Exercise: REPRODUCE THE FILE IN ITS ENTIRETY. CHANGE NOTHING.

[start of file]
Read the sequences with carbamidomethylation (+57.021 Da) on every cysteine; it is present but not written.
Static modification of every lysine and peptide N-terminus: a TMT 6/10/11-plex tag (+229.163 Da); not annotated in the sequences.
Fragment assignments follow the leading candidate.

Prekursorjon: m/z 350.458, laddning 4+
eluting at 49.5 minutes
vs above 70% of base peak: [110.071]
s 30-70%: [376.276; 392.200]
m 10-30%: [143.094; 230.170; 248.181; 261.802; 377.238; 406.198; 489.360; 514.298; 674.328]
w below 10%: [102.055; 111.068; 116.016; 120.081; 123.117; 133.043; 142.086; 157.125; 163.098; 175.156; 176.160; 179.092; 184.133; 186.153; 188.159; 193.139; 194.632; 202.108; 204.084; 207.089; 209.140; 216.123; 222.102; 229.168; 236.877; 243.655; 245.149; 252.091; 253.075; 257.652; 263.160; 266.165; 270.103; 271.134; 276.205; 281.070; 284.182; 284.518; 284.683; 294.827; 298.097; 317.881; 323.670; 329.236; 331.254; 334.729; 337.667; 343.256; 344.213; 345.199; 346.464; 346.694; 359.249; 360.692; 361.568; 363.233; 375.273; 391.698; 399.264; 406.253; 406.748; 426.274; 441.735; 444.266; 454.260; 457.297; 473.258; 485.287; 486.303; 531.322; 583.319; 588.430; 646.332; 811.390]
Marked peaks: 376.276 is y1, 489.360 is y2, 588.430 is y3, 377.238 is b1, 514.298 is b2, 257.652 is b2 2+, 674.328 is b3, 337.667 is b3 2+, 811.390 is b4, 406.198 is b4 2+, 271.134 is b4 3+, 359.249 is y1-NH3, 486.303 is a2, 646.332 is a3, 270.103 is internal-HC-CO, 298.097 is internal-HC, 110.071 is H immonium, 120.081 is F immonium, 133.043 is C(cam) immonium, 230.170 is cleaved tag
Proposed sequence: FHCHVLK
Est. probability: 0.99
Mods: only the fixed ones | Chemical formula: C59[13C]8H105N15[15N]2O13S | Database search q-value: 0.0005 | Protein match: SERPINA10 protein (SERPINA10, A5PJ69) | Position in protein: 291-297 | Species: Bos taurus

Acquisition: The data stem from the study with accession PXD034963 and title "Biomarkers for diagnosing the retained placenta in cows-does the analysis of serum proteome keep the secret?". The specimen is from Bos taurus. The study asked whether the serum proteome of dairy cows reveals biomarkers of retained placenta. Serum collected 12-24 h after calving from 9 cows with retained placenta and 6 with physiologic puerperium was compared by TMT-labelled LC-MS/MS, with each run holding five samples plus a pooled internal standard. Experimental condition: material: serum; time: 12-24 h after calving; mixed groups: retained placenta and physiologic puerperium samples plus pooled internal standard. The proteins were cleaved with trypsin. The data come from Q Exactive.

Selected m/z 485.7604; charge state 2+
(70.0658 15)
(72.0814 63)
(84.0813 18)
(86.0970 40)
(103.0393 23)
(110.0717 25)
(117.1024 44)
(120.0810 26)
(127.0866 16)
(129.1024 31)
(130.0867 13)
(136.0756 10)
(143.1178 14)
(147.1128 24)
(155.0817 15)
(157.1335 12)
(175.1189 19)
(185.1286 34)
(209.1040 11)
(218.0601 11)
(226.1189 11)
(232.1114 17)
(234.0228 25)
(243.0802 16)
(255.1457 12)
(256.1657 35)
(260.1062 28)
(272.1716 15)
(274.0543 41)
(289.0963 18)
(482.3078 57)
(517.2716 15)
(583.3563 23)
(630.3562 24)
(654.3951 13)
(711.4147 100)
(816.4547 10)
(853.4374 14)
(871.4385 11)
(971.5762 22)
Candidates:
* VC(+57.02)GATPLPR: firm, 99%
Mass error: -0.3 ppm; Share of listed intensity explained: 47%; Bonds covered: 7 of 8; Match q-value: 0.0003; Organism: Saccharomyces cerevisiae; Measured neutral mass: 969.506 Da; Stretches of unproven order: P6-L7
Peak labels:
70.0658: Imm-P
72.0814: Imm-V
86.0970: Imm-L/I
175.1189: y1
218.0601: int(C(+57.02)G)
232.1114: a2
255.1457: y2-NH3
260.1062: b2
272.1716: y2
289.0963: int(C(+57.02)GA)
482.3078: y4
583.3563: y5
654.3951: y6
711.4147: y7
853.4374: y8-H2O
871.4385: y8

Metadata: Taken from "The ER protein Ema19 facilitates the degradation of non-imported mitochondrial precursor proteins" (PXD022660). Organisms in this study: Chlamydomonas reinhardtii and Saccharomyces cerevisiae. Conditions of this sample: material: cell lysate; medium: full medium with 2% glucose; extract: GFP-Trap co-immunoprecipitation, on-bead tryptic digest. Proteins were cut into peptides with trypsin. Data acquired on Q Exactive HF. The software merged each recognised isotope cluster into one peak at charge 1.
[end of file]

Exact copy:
Read the sequences with carbamidomethylation (+57.021 Da) on every cysteine; it is present but not written.
Static modification of every lysine and peptide N-terminus: a TMT 6/10/11-plex tag (+229.163 Da); not annotated in the sequences.
Fragment assignments follow the leading candidate.

Prekursorjon: m/z 350.458, laddning 4+
eluting at 49.5 minutes
vs above 70% of base peak: [110.071]
s 30-70%: [376.276; 392.200]
m 10-30%: [143.094; 230.170; 248.181; 261.802; 377.238; 406.198; 489.360; 514.298; 674.328]
w below 10%: [102.055; 111.068; 116.016; 120.081; 123.117; 133.043; 142.086; 157.125; 163.098; 175.156; 176.160; 179.092; 184.133; 186.153; 188.159; 193.139; 194.632; 202.108; 204.084; 207.089; 209.140; 216.123; 222.102; 229.168; 236.877; 243.655; 245.149; 252.091; 253.075; 257.652; 263.160; 266.165; 270.103; 271.134; 276.205; 281.070; 284.182; 284.518; 284.683; 294.827; 298.097; 317.881; 323.670; 329.236; 331.254; 334.729; 337.667; 343.256; 344.213; 345.199; 346.464; 346.694; 359.249; 360.692; 361.568; 363.233; 375.273; 391.698; 399.264; 406.253; 406.748; 426.274; 441.735; 444.266; 454.260; 457.297; 473.258; 485.287; 486.303; 531.322; 583.319; 588.430; 646.332; 811.390]
Marked peaks: 376.276 is y1, 489.360 is y2, 588.430 is y3, 377.238 is b1, 514.298 is b2, 257.652 is b2 2+, 674.328 is b3, 337.667 is b3 2+, 811.390 is b4, 406.198 is b4 2+, 271.134 is b4 3+, 359.249 is y1-NH3, 486.303 is a2, 646.332 is a3, 270.103 is internal-HC-CO, 298.097 is internal-HC, 110.071 is H immonium, 120.081 is F immonium, 133.043 is C(cam) immonium, 230.170 is cleaved tag
Proposed sequence: FHCHVLK
Est. probability: 0.99
Mods: only the fixed ones | Chemical formula: C59[13C]8H105N15[15N]2O13S | Database search q-value: 0.0005 | Protein match: SERPINA10 protein (SERPINA10, A5PJ69) | Position in protein: 291-297 | Species: Bos taurus

Acquisition: The data stem from the study with accession PXD034963 and title "Biomarkers for diagnosing the retained placenta in cows-does the analysis of serum proteome keep the secret?". The specimen is from Bos taurus. The study asked whether the serum proteome of dairy cows reveals biomarkers of retained placenta. Serum collected 12-24 h after calving from 9 cows with retained placenta and 6 with physiologic puerperium was compared by TMT-labelled LC-MS/MS, with each run holding five samples plus a pooled internal standard. Experimental condition: material: serum; time: 12-24 h after calving; mixed groups: retained placenta and physiologic puerperium samples plus pooled internal standard. The proteins were cleaved with trypsin. The data come from Q Exactive.

Selected m/z 485.7604; charge state 2+
(70.0658 15)
(72.0814 63)
(84.0813 18)
(86.0970 40)
(103.0393 23)
(110.0717 25)
(117.1024 44)
(120.0810 26)
(127.0866 16)
(129.1024 31)
(130.0867 13)
(136.0756 10)
(143.1178 14)
(147.1128 24)
(155.0817 15)
(157.1335 12)
(175.1189 19)
(185.1286 34)
(209.1040 11)
(218.0601 11)
(226.1189 11)
(232.1114 17)
(234.0228 25)
(243.0802 16)
(255.1457 12)
(256.1657 35)
(260.1062 28)
(272.1716 15)
(274.0543 41)
(289.0963 18)
(482.3078 57)
(517.2716 15)
(583.3563 23)
(630.3562 24)
(654.3951 13)
(711.4147 100)
(816.4547 10)
(853.4374 14)
(871.4385 11)
(971.5762 22)
Candidates:
* VC(+57.02)GATPLPR: firm, 99%
Mass error: -0.3 ppm; Share of listed intensity explained: 47%; Bonds covered: 7 of 8; Match q-value: 0.0003; Organism: Saccharomyces cerevisiae; Measured neutral mass: 969.506 Da; Stretches of unproven order: P6-L7
Peak labels:
70.0658: Imm-P
72.0814: Imm-V
86.0970: Imm-L/I
175.1189: y1
218.0601: int(C(+57.02)G)
232.1114: a2
255.1457: y2-NH3
260.1062: b2
272.1716: y2
289.0963: int(C(+57.02)GA)
482.3078: y4
583.3563: y5
654.3951: y6
711.4147: y7
853.4374: y8-H2O
871.4385: y8

Metadata: Taken from "The ER protein Ema19 facilitates the degradation of non-imported mitochondrial precursor proteins" (PXD022660). Organisms in this study: Chlamydomonas reinhardtii and Saccharomyces cerevisiae. Conditions of this sample: material: cell lysate; medium: full medium with 2% glucose; extract: GFP-Trap co-immunoprecipitation, on-bead tryptic digest. Proteins were cut into peptides with trypsin. Data acquired on Q Exactive HF. The software merged each recognised isotope cluster into one peak at charge 1.